“Massive Frauds” on the Rise
An FBI official recently reported to the U.S. Senate Judiciary Committee that the bureau has uncovered “massive frauds” in its continuing effort to fight financial crime. Kevin Perkins, Assistant Director of the FBI’s Criminal Investigative Division, reported that new corporate fraud cases, including newly identified Ponzi schemes, are up by 111 percent. In addition, high-yield securities frauds have grown by more than 200 percent.
Several high-profile securities fraud cases have surfaced in just the past few months alone. In June, former chairman of Taylor, Bean, and Whitaker, a large mortgage origination company, was charged with a $1.9 billion fraud that contributed to the failure of Colonial Bank, one the United State’s largest banks and the sixth-largest bank failure in the country. In July, a managing partner at WG Trading and Westridge Capital Management pleaded guilty to his participation in a $700 million scheme that defrauded charitable and university foundations as well as pension and retirement plans. In September, the owner and former chief executive officer of Capitol Investments pleaded guilty to an $880 million Ponzi Scheme involving his New Jersey Firm.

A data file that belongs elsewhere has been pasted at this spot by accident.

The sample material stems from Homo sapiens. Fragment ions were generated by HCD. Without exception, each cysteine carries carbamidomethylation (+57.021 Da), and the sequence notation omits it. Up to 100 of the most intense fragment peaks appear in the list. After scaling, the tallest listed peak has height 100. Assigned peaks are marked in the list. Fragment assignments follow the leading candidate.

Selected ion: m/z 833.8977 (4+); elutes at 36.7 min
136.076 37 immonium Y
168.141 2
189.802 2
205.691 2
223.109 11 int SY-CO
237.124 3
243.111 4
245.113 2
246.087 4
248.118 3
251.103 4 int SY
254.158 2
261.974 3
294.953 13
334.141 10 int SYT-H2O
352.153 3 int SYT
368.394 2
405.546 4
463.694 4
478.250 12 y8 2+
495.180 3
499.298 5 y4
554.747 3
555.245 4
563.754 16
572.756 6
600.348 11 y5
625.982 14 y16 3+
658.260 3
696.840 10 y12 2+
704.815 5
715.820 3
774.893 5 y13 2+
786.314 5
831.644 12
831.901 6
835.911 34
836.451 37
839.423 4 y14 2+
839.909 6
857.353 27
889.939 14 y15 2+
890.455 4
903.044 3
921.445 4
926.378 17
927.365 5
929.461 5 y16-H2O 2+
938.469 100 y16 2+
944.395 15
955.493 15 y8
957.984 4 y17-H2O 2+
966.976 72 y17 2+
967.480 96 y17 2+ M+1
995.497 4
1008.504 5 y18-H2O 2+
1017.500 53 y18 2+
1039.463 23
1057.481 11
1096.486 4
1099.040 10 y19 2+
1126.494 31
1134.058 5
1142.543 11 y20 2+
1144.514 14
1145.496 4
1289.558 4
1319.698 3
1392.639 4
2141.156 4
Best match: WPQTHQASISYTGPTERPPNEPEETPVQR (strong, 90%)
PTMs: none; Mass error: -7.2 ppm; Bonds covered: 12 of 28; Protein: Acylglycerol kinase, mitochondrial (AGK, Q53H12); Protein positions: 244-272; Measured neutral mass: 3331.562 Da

Perkins also reported that in the last three years, the number of mortgage fraud cases seen by the FBI has steadily climbed from 1,200 in 2007 to over 3,000 in 2010. Of these cases, nearly 70 percent represent losses to financial institutions and other victims exceeding $1 million. In many of these cases, according to Perkins, “the loss far exceeds $1 million.” In response to the growing number of mortgage fraud schemes, the government has undertaken “Operation Stolen Dreams”, a take-down of mortgage fraud schemes throughout the country by President Obama’s interagency Financial Fraud Task Force.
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